The origin of apples predates recorded history.  Although there were probably native crab apple in the western world, apples as we know them were brought as seeds from Europe by the first colonists. Apples are in season all summer through fall.   Summer apples have yellow skins and intense flavors that are more tart and savory than fall apples.  October finds apples at their sweetest and best.  There are hundreds of local varieties found in farmer’s markets that are not sold in supermarkets.


Peak Time: July – October

Average Price: $1.62/lb

Tips for Selection: Choose apples with unbroken and unbruised skin with no sign of mold or insect damage.  However, brown flecks or spots on the skin are signs of weather exposure and do not indicate poor quality.  Choose apples that have a good color for that variety, have a fresh, bright appearance and are firm to the touch.  At a farmer’s market, finding fresh leaves from recent picking is also a great sign!  The fragrance of an apple is also a good indicator of freshness and quality. Sort apples carefully before storage as one spoiled apple can cause rapid spoilage of the rest.  Apples can be stored on the counter or in the refrigerator or other cool, dark spots for several days to a week.  One pound of apples will yield approximately 3 cups of diced fruit.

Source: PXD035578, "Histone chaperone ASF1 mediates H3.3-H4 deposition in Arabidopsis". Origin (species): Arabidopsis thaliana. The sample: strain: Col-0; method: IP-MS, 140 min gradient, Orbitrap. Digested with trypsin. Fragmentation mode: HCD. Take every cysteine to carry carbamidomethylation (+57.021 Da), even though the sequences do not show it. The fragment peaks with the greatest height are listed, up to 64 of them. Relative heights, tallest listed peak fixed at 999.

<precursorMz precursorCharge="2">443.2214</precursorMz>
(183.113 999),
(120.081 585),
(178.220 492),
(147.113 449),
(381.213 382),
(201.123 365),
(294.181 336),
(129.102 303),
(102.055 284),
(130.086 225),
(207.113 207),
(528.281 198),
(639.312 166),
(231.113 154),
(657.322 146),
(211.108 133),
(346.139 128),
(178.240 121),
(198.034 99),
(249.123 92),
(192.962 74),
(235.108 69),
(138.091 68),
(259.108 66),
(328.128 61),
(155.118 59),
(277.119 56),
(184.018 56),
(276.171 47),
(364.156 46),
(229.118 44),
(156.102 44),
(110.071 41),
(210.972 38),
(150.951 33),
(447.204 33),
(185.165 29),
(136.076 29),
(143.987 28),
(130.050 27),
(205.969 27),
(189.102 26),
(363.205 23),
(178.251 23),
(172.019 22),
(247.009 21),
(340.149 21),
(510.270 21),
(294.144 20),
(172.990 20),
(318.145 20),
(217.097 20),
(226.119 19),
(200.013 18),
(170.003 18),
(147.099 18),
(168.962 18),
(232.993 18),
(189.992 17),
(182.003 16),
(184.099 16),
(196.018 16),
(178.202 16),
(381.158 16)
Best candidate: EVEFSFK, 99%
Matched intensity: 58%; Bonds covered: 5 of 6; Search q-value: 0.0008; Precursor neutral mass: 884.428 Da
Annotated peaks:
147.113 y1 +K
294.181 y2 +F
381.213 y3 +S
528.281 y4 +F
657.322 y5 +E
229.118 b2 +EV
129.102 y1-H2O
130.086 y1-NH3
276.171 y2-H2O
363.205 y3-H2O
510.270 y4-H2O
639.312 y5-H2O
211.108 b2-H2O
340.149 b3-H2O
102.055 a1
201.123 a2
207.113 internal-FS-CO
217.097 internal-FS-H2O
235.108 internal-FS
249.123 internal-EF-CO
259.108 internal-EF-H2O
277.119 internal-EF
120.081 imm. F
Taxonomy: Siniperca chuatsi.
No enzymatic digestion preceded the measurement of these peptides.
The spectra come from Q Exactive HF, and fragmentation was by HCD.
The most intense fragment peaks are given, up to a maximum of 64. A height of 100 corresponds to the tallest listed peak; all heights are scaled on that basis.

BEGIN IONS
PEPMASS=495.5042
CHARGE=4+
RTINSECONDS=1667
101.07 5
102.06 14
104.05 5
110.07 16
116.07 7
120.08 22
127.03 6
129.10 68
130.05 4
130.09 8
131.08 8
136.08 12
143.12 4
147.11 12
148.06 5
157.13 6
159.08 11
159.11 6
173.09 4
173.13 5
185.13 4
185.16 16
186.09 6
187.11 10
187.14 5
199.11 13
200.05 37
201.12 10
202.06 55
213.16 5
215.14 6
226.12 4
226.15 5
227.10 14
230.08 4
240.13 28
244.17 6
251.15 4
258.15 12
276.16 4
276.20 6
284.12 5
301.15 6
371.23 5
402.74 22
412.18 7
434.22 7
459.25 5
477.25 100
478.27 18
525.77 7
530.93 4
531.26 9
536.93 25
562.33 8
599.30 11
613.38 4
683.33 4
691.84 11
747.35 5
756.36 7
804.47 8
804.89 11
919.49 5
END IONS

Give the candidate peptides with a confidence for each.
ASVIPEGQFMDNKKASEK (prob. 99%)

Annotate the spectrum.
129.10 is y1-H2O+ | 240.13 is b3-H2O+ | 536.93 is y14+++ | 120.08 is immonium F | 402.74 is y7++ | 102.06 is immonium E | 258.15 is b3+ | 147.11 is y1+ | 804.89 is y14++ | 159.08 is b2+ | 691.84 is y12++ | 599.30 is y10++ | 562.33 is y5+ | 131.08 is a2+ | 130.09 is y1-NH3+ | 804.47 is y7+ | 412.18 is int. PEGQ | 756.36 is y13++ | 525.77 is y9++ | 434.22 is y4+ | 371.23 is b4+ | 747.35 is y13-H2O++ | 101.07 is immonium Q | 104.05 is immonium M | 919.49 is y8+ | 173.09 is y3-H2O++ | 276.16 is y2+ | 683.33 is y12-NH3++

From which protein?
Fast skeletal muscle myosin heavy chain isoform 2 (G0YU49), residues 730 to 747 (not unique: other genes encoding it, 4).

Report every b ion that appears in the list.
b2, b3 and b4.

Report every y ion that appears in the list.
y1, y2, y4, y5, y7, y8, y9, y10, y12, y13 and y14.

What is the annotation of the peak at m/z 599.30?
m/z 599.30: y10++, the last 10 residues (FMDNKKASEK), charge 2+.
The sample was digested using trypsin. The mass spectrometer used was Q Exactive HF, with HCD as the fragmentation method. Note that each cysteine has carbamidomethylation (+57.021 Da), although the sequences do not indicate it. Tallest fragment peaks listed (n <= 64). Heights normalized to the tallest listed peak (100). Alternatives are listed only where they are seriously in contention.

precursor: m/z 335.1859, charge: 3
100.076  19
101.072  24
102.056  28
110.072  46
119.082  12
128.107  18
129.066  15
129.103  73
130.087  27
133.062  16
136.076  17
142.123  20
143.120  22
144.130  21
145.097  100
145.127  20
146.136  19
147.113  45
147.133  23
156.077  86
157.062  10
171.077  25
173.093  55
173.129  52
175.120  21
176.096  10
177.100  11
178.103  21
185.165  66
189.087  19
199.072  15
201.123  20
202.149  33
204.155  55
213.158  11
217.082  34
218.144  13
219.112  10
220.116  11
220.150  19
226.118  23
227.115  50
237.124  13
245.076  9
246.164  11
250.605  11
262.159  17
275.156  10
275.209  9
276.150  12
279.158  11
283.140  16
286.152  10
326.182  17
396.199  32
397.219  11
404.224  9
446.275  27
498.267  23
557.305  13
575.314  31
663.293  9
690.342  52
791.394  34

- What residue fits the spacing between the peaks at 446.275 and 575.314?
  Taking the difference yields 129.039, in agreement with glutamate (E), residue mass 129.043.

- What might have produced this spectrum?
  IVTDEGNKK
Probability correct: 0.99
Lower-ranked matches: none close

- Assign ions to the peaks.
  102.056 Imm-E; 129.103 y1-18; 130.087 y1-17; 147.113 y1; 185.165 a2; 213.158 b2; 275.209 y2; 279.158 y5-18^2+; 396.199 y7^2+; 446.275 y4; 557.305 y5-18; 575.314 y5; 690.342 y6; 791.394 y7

Tips for Preparation: Apples should be washed or scrubbed with a soft brush before eating.  That makes it possible to leave the peel on to preserve all the valuable dietary fiber and nutrients.  Of course, they can be eaten out of hand, but also incorporated into many, many recipes as simple as pan roasted apples over whole grain pancakes.

Nutritional Highlights: Apples are a good source of Vitamin C and an excellent source of dietary fiber, especially pectin. They are also rich in antioxidants called polyphenols.  Polyphenols increase the good bacteria in our digestive system to produce even more phytonutrients that give us additional health benefits.  Vitamin C, pectin and polyphenols all work separately to promote disease prevention.  Research is showing how they work together in apples especially for heart health.  Many of these phytonutrients are 3–4 times more concentrated in the peel. By eating both peel and pulp of apples, consumers can obtain up to 89% terms of total antioxidant capacity available from fresh apples. This is great news since apples are the “all American fruit”.

For a recipe for pan porkchops with apples, click here.

For a recipe for roasted butternut squash soup with apples and pepitas, click here.